(Patrick Ewing. Photos by Dan Levine and Tony Ranz, Getty Images)
9/20/1924 - Alexander joins 300 club
Pete "Grover Cleveland" Alexander wins the 300th game of his career, adding his name to an illustrious group of pitchers to reach the plateau. Alexander was one of the greatest pitchers of his generation; from 1911 to 1920, he led the league in wins five times, ERA four times, games started three times, complete games six times, shutouts six times, innings pitched seven times, and strikeouts six times. He won 30 games in a row from 1915 to 1917 and finished with 373 wins, tying him for Christy Mathewson for the third most ever.
But Alexander was also famous for his vices. In 1917, he did what many baseball players did and enlisted in the army to fight in World War I. Alexander became shell shocked from the experience, took the hitting the bottle regularly, and suffered a partial hearing loss in one of his ears. While he was able to return to the majors and had several fantastic seasons, he was never the same again.
9/20/1973 - King beats Riggs in historic battle
Billie Jean King beats Bobby Riggs in a match dubbed as the "Battle of the Sexes." In the end, the younger King toppled Riggs and made life for women a little better inside the United States.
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9/20/2000 - Knicks trade Ewing to Sonics
Patrick Ewing's 15-year career with the New York Knicks comes to a sudden end, as the Knicks swap him to the Seattle SuperSonics in one of the largest deals in league history. The four-team, 12-player deal sent Ewing to Seattle, Glen Rice, Travis Knight, and Luc Longley to New York, and Horace Grant to the L.A. Lakers. Ewing had been lobbying for a trade since the end of the season, and at 38 years old and with only a year left on his contract, the team was willing to cut him loose.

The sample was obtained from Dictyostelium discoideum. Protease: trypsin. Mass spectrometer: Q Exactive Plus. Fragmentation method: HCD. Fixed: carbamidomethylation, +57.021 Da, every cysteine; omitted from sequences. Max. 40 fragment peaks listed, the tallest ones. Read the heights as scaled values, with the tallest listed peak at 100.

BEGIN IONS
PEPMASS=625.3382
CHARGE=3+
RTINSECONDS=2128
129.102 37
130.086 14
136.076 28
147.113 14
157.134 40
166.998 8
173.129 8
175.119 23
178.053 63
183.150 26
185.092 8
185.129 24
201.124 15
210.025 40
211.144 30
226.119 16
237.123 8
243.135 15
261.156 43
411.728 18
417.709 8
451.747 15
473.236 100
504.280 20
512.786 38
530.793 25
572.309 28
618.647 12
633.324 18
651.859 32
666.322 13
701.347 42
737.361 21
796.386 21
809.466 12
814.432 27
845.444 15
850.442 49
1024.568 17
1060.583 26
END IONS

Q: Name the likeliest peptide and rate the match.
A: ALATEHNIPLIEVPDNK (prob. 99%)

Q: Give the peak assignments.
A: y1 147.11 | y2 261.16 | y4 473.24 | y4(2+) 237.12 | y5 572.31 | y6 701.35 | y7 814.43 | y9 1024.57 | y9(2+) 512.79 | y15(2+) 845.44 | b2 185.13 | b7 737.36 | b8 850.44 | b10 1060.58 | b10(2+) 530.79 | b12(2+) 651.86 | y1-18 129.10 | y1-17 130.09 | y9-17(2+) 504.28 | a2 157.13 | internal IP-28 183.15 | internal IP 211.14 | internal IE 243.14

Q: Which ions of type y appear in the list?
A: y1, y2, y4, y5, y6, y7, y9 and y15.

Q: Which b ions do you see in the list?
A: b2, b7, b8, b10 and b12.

"It became clear that he was looking for a change, and when he requested a trade, we respected his request," said Scott Layden, who had just taken over as the Knicks GM. "It was important in doing so, however, that we had the ability to add value, and with Glen and his All-Star credentials, as well as two veteran big men and draft picks, we believe we have done that."
The deal did little for the Seattle SuperSonics, who were initially thrilled when they heard news of the transaction. The one thing Gary Payton had never had in Seattle was a great center, and some of the Sonics were optimistic that Ewing would make them an instant contender. "This puts us among the elite," Sonics forward Vin Baker said prior to the season. "Patrick's one of the best centers of all time."
But in a new system, on a new coast, on a new team, Ewing struggled. He averaged 9.6 points and 7.4 rebounds per game in 2000-01, numbers that were miles below his averages in New York. He played only one season in Seattle before finishing his career with the Orlando Magic. Seeing Ewing -- who was widely viewed as the greatest Knick of all time -- completely marginalized in a Magic and Sonics uniform was a bad way to wrap up a career, especially for someone as proud as him.
For the Knicks, getting Rice was the beginning of a long series of moves where they brought in player after player with an exorbitant salary. The Knicks later traded Glen Rice for two players with huge contracts: Shandon Anderson and Howard Eisley. Eisley was later traded to the Phoenix Suns in a move that brought both Stephon Marbury and Penny Hardaway on board -- two players with even greater salaries. The Knicks soon became a disastrously bad team, and each of their horrible decisions could be mapped to the deal that sent Ewing to Seattle.